Cooperation or Capitulation?: How Personality Types View Compromise

We all have perspectives and opinions, but not always the same ones – and that can make life interesting. But disagreement can present problems, especially when a decision is required in order to move forward. Whether it’s deciding which restaurant to dine at or how to accomplish a work project, “agree to disagree” may not always be a functional option.

Often, we must compromise for the sake of progress, something that is easier for some personality types than others. Not everyone handles compromise the same way, regardless of which side of a decision they end up on – some may not handle it well at all.

To learn which types might find compromise to be a bitter pill rather than a better solution, we asked our community whether they agreed with the statement, “If you have to compromise, you regard that as a defeat.” Just 34% agreed overall, but some personality types did so much more than others, especially those with the Intuitive, Thinking, and Turbulent traits.

Let’s take a more detailed look at the results below.


Analysts (54% agreeing)

While not a strong majority, Analysts’ agreement was significantly higher than the other Roles, mainly because of their core Thinking trait. In fact, Thinking types were 24% more likely than Feeling types to agree with our statement (48% vs. 24%, respectively).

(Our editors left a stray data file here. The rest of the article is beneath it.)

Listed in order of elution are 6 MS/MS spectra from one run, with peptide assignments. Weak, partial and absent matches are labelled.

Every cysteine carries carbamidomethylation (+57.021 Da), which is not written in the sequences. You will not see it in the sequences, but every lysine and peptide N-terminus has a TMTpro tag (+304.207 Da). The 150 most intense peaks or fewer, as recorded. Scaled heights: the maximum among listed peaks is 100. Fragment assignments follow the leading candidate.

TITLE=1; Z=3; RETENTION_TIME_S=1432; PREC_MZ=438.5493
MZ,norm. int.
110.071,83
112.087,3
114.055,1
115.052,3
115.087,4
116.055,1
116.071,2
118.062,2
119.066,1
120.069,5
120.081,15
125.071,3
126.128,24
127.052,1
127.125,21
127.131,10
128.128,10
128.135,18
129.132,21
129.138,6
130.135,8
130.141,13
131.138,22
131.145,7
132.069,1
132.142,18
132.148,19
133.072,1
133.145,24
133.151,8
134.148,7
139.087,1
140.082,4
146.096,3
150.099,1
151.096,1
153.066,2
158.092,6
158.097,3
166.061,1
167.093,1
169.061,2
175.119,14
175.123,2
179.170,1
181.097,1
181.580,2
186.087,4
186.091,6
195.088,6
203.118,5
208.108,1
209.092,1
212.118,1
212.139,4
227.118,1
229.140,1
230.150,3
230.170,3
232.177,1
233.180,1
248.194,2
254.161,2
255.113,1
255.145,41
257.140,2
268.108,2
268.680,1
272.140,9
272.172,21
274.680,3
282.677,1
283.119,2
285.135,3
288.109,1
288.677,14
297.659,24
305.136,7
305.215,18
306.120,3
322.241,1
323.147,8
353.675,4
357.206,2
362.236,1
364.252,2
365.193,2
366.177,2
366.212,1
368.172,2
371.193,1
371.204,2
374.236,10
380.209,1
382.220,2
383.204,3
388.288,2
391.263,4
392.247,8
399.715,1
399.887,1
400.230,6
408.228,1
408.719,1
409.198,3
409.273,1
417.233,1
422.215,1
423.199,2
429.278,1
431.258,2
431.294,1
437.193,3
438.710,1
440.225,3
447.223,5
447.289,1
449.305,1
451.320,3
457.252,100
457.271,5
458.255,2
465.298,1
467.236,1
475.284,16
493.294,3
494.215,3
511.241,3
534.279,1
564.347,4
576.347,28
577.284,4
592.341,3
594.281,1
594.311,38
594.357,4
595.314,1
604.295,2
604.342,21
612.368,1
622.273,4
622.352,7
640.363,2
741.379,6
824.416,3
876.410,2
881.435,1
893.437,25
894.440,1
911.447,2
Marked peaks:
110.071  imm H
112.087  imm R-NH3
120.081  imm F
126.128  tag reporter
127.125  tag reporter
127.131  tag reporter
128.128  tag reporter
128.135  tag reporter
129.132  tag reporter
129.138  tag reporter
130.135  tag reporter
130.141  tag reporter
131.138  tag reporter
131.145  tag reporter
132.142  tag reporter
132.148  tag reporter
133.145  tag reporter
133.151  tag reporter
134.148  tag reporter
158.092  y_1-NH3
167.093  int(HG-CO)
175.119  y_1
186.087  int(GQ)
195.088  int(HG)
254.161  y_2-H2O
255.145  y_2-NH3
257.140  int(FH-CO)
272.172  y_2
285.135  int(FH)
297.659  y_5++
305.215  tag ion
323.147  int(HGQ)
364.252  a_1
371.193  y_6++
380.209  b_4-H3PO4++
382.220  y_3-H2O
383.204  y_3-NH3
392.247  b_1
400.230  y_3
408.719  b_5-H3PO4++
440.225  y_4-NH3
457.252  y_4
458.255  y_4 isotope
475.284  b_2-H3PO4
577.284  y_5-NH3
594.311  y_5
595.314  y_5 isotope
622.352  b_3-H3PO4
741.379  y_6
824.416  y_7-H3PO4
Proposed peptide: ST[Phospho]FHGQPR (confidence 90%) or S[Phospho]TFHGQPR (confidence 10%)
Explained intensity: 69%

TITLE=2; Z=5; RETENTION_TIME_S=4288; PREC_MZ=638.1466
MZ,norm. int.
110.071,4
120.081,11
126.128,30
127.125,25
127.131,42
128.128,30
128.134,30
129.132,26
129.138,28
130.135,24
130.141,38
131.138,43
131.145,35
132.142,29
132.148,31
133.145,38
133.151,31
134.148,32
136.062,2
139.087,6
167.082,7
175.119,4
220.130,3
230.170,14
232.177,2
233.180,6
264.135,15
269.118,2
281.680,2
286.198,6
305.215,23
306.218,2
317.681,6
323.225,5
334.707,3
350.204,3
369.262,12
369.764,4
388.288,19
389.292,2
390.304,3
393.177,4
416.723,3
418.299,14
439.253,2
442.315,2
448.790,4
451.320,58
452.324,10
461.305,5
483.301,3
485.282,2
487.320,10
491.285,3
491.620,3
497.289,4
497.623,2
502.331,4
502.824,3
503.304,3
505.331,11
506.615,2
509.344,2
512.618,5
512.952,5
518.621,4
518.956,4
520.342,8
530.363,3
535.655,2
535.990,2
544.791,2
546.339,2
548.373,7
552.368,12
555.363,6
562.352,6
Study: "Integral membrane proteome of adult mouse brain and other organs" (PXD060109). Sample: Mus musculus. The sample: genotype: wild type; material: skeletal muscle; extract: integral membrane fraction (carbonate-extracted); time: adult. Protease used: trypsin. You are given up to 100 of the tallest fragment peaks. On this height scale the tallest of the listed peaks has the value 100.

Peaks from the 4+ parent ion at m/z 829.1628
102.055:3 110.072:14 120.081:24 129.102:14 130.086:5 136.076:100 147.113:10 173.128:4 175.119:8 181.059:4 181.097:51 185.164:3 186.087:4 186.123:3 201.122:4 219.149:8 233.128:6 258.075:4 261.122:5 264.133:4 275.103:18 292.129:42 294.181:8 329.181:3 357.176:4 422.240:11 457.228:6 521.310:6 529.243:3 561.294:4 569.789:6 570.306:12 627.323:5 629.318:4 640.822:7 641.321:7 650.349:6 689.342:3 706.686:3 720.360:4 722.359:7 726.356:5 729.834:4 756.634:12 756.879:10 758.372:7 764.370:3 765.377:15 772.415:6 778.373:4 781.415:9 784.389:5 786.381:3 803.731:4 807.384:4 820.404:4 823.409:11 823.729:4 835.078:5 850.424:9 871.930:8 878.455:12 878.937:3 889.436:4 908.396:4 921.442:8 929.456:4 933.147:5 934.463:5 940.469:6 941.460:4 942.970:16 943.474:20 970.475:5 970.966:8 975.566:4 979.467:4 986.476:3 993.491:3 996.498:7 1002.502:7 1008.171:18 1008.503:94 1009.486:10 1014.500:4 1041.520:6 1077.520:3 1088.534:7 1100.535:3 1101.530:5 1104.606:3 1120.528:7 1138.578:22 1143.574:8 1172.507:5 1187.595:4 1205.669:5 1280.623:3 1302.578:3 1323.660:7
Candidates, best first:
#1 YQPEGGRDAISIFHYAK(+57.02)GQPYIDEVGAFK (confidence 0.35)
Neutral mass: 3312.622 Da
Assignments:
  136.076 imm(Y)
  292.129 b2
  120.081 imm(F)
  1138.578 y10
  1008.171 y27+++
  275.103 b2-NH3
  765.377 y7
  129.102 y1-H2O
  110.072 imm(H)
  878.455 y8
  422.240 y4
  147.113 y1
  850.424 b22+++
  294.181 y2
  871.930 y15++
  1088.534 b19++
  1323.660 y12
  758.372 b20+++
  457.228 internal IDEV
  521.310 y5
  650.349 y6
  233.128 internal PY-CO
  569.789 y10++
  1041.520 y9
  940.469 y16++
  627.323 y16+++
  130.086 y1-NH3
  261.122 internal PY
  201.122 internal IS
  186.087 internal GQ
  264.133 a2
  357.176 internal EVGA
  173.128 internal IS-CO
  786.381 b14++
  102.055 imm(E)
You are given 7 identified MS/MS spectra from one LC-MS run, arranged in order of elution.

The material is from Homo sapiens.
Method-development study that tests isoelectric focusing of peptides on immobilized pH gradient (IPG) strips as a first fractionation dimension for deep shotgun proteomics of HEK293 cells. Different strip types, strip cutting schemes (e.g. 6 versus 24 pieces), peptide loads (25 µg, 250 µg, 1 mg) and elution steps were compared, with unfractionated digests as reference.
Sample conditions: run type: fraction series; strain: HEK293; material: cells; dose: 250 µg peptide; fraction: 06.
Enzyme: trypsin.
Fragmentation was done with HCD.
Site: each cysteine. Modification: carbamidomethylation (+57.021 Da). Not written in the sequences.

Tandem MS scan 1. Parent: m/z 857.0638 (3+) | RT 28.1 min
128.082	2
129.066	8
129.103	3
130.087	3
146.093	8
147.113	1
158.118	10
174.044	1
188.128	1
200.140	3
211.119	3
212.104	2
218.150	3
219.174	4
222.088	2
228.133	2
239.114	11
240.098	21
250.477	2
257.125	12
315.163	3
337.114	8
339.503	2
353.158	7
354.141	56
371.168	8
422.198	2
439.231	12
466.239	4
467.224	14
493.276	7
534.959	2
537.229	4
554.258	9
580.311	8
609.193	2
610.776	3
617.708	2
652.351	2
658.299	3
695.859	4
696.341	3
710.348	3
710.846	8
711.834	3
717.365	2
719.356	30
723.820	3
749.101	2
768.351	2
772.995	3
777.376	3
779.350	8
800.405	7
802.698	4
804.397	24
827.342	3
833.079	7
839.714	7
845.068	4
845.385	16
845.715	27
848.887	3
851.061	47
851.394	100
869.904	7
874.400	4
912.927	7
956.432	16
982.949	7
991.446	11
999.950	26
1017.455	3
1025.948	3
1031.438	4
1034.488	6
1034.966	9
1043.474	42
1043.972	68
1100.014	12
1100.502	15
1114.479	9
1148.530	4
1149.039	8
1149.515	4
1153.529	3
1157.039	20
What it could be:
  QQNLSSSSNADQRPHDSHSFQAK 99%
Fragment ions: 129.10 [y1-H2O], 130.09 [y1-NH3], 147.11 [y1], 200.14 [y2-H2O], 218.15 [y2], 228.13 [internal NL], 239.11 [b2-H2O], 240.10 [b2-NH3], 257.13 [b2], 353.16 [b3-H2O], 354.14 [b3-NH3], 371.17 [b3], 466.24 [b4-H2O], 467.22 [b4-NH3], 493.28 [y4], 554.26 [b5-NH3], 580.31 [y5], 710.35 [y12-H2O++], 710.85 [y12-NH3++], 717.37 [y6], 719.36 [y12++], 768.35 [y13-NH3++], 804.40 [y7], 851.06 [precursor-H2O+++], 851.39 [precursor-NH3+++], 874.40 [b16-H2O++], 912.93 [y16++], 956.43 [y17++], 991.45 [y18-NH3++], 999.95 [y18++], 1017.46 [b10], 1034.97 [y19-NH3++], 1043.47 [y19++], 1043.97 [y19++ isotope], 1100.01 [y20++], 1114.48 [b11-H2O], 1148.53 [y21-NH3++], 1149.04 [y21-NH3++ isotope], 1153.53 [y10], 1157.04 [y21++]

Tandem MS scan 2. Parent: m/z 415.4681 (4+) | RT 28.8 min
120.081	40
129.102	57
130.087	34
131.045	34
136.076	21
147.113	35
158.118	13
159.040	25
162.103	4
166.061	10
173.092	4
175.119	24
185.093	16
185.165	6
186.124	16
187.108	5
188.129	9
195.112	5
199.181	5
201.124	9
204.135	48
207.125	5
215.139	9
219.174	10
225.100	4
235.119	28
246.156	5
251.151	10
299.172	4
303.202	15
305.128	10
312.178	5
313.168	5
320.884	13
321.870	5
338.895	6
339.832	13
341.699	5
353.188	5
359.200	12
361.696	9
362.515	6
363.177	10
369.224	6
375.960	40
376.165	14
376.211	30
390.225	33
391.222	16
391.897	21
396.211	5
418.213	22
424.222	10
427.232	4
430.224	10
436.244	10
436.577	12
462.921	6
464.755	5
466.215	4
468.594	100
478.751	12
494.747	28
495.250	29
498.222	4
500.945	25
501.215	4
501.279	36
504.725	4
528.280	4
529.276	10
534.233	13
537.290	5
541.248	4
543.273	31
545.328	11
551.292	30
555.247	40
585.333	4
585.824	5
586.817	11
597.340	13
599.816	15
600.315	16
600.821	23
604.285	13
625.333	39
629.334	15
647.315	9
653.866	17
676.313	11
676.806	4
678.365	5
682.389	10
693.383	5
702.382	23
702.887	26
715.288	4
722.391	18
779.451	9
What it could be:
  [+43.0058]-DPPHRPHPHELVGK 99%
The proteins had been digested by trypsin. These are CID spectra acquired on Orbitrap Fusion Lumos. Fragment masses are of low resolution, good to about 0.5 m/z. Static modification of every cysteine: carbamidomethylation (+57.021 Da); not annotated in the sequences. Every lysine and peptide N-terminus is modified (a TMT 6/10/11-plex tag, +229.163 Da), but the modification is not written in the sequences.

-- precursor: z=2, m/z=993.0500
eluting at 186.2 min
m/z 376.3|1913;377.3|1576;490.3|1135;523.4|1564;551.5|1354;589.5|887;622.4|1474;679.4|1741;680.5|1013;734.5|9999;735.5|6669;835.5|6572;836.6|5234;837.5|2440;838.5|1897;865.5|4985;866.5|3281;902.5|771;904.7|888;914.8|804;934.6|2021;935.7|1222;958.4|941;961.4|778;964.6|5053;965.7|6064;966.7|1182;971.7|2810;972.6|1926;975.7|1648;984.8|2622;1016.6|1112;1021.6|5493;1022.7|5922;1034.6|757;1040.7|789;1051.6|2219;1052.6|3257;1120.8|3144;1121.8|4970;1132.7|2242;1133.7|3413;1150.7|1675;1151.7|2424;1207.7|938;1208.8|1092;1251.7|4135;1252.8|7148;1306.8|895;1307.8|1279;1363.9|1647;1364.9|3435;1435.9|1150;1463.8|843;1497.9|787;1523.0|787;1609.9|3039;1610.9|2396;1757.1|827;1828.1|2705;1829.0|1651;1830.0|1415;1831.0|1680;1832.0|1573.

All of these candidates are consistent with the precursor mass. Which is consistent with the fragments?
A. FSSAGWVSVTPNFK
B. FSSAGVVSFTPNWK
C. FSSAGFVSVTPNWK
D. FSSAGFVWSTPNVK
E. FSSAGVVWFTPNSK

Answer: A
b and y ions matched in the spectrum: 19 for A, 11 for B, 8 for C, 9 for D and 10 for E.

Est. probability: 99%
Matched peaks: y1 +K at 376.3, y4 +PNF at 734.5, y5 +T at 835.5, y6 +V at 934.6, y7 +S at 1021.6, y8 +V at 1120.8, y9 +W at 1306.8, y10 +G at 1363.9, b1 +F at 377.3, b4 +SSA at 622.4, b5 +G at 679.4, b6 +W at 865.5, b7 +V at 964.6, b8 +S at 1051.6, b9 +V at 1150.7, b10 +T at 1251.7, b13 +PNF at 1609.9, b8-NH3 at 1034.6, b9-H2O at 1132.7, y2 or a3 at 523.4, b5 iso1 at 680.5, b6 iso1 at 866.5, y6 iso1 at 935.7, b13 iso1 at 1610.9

Ever logical, Analysts usually take great care to craft opinions and conclusions that are rational and well thought-out, and as a result, they usually think they’re right. For these strong-willed, independent personalities, compromising after such considered effort is often hard to accept and may feel as if they’re willingly embracing a bad decision. 

The Intuitive personality trait is a factor here too. Analysts are inherently interested in exploring new possibilities and finding solutions, and because they invest so much of their energy in these activities, it’s all the more disappointing if they must consent to an arrangement that diminishes their vision. 

Architects (INTJ) agreed at the highest rate of any personality type (58%). Architects tend to be masterminds, so it’s understandable that having to give an inch on their grand plans may feel like a defeat. Even so, Architects are not entirely intractable, as their strategic instincts help them recognize when a compromise is truly in their best interest.

Explorers (29%)